Over the last three months, I have presented a framework for thinking about transforming the enterprise to the type of enterprise that can succeed in the year 2020 – What I call a digital enterprise.
Throughout this multi-part transformation series, I have focused on those forcing functions that push us to transform – the drivers that stir us to action. Old models that were created for another time cannot lead us into this future – we must think differently. We must invent the models that define business in the decades ahead.
So, I wrap up this closer look at transformation with the hope that I’ve convinced you in some small way that we are indeed heading towards what is likely to be the most transformative period in history. My hope is that leaders everywhere think differently to usher in a period of prosperity and societal advancement. Instead of talk of disruption, let us talk of enablement and advancement. May we each have the wisdom, vision and courage to lead in this emerging transformative period.
For a review of this entire transformation series, here is an intro and link to each of the prior posts. As a reminder, forcing functions are those things that force the enterprise to invest in a future state. The enablers are those facilitators of change that allow us to address the forcing functions and build a path towards the future. Click on the underlined title to access each post.
We’ve been talking about globalization for a long time, as outsourcing and the rapid advancement of technology amplify its impact. These same technology advancements create new growth opportunities in emerging markets, driving a focus on the innovation needed to capture a share of the three Billion new consumers entering the digital economy by 2025.
In the case of efficiency, the next phase in the search for gains is upon us, as companies have hit the efficiency wall. But something bigger is happening, as the pace of business will increasingly demand that we are not just efficient – but effective. Whereas the past was about re-engineering, the future is about re-imagining.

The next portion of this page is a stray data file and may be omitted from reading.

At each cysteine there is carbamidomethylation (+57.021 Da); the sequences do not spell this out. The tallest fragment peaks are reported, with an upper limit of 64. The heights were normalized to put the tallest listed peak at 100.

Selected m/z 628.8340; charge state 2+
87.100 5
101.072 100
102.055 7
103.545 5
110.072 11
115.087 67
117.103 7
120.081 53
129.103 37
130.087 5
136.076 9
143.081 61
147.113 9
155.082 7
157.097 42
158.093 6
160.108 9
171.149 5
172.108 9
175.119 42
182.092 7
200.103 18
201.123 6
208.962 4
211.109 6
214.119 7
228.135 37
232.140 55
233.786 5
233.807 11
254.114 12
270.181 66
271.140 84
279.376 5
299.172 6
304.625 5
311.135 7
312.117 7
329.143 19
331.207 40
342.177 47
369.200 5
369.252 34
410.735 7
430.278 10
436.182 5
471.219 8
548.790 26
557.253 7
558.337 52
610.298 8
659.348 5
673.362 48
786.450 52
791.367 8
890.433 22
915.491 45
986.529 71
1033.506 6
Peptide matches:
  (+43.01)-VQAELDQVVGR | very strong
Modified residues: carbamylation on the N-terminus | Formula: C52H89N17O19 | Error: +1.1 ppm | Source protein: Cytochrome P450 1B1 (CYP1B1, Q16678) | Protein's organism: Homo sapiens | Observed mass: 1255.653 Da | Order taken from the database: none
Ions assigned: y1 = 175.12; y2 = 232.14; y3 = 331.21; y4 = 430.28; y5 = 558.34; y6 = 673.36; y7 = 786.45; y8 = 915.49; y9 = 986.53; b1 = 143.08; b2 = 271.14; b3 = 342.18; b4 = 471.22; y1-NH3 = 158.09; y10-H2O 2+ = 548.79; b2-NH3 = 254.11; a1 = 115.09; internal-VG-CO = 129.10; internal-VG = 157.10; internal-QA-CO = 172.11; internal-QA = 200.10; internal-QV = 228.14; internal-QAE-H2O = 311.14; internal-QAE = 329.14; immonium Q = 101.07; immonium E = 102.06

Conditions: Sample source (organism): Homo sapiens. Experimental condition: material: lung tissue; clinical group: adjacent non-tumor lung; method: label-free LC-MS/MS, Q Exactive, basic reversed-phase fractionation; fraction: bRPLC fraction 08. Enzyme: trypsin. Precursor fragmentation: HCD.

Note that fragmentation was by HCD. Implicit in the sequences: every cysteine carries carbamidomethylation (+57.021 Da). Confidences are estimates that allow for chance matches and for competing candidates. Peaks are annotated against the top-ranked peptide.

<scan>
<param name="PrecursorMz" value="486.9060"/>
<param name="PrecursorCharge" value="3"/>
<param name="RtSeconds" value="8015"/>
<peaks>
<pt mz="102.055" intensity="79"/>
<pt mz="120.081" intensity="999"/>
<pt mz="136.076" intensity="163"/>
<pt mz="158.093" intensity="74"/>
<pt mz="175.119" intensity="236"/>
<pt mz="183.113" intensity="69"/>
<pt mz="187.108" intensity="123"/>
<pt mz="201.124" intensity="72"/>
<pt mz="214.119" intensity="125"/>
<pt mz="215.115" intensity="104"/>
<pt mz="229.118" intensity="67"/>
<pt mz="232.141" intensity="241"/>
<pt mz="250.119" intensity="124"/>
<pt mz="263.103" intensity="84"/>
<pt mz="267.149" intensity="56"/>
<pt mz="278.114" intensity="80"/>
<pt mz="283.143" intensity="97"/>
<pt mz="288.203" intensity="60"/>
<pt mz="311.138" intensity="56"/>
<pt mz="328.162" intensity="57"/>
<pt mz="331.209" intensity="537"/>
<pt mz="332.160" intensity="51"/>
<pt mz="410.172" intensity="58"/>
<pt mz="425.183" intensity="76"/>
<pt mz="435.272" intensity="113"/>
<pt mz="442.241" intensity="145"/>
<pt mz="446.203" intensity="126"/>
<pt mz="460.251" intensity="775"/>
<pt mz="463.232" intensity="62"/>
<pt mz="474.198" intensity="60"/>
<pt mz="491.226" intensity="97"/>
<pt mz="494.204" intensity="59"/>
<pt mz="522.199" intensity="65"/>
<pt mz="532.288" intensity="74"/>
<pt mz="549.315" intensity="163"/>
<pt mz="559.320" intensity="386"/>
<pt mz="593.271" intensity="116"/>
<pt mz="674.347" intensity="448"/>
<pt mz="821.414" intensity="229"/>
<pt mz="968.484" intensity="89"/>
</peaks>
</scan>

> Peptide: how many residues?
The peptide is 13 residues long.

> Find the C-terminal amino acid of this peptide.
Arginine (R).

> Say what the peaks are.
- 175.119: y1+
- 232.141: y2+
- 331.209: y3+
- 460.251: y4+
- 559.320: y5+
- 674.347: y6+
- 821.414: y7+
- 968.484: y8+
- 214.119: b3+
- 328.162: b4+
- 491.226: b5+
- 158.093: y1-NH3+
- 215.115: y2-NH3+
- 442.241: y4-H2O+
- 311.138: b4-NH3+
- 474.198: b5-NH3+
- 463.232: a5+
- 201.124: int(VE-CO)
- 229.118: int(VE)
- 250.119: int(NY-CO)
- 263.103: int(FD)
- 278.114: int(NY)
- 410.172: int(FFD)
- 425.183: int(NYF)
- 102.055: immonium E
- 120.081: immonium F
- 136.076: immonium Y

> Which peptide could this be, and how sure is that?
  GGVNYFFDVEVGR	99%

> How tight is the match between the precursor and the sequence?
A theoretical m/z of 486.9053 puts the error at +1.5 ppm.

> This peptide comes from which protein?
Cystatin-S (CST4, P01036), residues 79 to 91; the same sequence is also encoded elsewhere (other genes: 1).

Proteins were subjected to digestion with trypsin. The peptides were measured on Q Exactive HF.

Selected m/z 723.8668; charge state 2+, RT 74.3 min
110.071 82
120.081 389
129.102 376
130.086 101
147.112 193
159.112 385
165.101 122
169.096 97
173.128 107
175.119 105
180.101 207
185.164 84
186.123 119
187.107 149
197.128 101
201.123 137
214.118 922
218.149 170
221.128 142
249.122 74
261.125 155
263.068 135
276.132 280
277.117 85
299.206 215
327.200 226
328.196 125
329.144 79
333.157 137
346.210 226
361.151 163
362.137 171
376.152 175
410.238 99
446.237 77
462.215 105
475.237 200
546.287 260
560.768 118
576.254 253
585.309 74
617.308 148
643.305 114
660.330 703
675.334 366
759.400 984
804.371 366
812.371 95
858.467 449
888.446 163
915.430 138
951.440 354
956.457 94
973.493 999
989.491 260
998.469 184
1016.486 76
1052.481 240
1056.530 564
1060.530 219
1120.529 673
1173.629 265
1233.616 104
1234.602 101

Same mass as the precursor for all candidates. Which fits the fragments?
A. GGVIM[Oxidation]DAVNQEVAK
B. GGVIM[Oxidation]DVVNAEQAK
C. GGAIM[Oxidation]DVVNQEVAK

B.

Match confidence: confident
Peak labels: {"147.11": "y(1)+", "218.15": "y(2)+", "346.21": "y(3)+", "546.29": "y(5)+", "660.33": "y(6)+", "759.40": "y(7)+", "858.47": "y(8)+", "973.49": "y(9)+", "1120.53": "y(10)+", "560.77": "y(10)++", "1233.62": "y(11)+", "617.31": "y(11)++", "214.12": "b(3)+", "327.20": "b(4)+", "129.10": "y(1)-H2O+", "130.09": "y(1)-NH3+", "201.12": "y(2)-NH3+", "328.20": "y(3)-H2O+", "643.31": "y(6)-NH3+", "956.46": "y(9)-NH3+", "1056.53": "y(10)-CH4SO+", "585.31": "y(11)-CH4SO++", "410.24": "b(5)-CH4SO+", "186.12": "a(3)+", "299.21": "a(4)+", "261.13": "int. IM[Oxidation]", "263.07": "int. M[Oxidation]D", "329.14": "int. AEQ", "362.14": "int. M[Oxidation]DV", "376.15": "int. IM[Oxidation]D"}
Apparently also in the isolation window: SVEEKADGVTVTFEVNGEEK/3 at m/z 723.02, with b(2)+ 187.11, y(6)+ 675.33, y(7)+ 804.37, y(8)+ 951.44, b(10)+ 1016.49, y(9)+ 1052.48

Differentiation is a process that showcases the differences between products and services. It looks to make an offering more attractive by contrasting its unique qualities with other competing offerings. Successful differentiation should create competitive advantage, as customers view these offerings as unique or superior
Wikipedia refers to societal change as an alteration in the social order of a society, including changes in nature, social institutions, social behaviors, or social relations. The base of such change is change in the thought process of humans. Digital is the primary driver of a societal change not seen since the first industrial revolution, impacting every aspect of society from business to war. It was digital (Internet) that accelerated globalization, and now the broader digital platform allows even a start-up to be global upon inception
My perspective on Digital DNA is based on a view of the business environment that is likely to exist in 2020. Enterprise DNA must reflect those characteristics that enable success in the digital world likely to exist in seven years. Business speed in the next decade and the rapid rate of change makes Digital DNA critical to future success.
Major structural change lies ahead. I simply can’t see traditional companies in their current form operating in the future the way the world needs them to operate. Increasingly, traditional companies understand that viability in the next decade drives the need to evolve. This realization could be the impetus behind a push towards a future state. The shift from product-oriented industrial age structures to a service orientation has a dramatic impact on the structure and operating models of modern day companies. Our companies are simply not structured to deal with a shifting economy that is increasingly powered by ideas, knowledge, creativity and design.